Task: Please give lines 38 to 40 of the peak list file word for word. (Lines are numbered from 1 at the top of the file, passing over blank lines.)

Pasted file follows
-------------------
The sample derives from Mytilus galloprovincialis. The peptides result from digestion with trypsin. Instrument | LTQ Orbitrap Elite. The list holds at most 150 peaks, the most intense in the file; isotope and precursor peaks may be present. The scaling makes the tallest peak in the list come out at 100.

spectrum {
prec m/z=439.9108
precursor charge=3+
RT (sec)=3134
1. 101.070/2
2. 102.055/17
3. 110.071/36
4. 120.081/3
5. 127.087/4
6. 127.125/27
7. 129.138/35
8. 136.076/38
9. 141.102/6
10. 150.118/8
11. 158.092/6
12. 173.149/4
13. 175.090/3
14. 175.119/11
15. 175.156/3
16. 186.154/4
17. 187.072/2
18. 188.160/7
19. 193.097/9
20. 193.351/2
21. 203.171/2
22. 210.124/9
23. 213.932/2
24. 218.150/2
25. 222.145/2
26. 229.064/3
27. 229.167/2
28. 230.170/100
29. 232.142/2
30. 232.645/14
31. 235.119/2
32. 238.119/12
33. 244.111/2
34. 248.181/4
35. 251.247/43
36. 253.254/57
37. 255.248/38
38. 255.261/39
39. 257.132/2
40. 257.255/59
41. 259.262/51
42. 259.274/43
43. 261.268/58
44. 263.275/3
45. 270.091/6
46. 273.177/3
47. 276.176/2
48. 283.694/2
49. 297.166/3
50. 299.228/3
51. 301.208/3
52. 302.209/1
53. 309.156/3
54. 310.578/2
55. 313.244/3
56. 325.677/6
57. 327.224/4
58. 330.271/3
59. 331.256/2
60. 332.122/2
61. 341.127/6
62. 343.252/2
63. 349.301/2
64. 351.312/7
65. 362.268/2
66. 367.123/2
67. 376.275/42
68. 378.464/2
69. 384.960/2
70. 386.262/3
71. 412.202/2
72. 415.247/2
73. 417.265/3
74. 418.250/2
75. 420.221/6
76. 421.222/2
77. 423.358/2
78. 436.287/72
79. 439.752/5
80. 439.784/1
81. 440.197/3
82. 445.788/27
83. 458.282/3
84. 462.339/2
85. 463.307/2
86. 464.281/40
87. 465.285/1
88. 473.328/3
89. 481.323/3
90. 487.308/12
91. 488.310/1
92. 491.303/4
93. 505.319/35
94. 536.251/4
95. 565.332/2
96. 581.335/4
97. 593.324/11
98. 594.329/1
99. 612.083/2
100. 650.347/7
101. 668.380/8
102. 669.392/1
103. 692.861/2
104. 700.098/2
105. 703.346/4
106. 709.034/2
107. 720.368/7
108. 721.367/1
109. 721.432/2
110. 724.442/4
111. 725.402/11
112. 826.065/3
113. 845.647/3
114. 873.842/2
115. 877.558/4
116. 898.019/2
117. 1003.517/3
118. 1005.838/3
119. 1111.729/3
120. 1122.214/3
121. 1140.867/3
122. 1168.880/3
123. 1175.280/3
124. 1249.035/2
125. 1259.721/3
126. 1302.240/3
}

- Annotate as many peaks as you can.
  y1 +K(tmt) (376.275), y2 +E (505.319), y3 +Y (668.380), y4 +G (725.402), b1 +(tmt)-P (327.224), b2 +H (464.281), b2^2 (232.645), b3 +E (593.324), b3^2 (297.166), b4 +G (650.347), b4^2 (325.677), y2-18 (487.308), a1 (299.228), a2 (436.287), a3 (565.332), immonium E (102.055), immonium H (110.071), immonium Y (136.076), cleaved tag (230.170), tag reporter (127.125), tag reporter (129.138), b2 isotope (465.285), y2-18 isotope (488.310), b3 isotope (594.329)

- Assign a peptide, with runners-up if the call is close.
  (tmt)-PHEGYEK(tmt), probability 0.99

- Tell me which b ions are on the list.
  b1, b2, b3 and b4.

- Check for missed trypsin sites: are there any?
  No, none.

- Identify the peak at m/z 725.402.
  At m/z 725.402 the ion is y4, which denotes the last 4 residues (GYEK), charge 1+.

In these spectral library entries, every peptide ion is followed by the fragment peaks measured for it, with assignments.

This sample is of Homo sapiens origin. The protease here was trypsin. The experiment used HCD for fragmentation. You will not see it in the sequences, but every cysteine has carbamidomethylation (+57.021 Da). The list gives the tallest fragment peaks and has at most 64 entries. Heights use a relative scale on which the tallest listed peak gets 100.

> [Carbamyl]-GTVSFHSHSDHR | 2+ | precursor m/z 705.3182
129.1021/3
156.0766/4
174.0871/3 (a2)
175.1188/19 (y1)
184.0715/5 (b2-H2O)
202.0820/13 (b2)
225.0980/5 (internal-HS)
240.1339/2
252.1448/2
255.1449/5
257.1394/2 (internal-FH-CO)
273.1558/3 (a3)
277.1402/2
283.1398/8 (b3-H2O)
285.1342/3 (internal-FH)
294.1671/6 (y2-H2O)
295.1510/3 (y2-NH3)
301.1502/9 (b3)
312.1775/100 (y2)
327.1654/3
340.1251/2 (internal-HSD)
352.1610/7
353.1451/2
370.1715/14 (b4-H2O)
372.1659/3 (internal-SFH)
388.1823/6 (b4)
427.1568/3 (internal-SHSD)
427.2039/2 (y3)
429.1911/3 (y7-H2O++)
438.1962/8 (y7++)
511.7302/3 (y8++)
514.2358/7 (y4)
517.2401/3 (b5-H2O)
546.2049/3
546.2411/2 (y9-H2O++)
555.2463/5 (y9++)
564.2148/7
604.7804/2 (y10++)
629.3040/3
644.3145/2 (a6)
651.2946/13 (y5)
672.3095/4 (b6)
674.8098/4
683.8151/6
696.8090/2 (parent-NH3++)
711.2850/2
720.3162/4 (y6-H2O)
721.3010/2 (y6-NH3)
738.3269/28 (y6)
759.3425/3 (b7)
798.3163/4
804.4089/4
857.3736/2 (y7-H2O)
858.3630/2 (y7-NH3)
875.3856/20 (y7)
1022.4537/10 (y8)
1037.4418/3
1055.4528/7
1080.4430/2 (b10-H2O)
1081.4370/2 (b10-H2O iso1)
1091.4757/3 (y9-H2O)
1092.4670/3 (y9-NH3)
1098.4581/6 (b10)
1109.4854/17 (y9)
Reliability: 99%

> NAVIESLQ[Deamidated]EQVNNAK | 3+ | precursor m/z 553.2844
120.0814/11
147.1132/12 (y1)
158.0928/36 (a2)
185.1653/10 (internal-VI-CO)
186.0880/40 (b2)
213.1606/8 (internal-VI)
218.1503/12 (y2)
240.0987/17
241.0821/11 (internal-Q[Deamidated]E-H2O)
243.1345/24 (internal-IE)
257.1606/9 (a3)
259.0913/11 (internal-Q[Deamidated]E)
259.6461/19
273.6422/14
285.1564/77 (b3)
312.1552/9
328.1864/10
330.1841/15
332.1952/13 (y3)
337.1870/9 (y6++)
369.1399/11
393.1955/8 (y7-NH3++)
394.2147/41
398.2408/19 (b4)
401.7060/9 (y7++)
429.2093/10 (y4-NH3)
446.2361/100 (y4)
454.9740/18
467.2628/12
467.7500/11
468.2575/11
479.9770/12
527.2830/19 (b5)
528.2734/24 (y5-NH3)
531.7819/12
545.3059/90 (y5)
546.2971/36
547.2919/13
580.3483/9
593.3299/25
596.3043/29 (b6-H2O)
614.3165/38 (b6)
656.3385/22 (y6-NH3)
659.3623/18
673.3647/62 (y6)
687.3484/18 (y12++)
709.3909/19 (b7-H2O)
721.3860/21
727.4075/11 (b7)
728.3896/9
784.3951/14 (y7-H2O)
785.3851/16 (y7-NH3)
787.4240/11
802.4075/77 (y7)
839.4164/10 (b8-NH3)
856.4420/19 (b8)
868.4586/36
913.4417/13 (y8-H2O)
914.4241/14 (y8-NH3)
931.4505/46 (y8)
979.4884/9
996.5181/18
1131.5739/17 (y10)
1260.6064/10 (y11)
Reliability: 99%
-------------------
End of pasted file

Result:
33. 244.111/2
34. 248.181/4
35. 251.247/43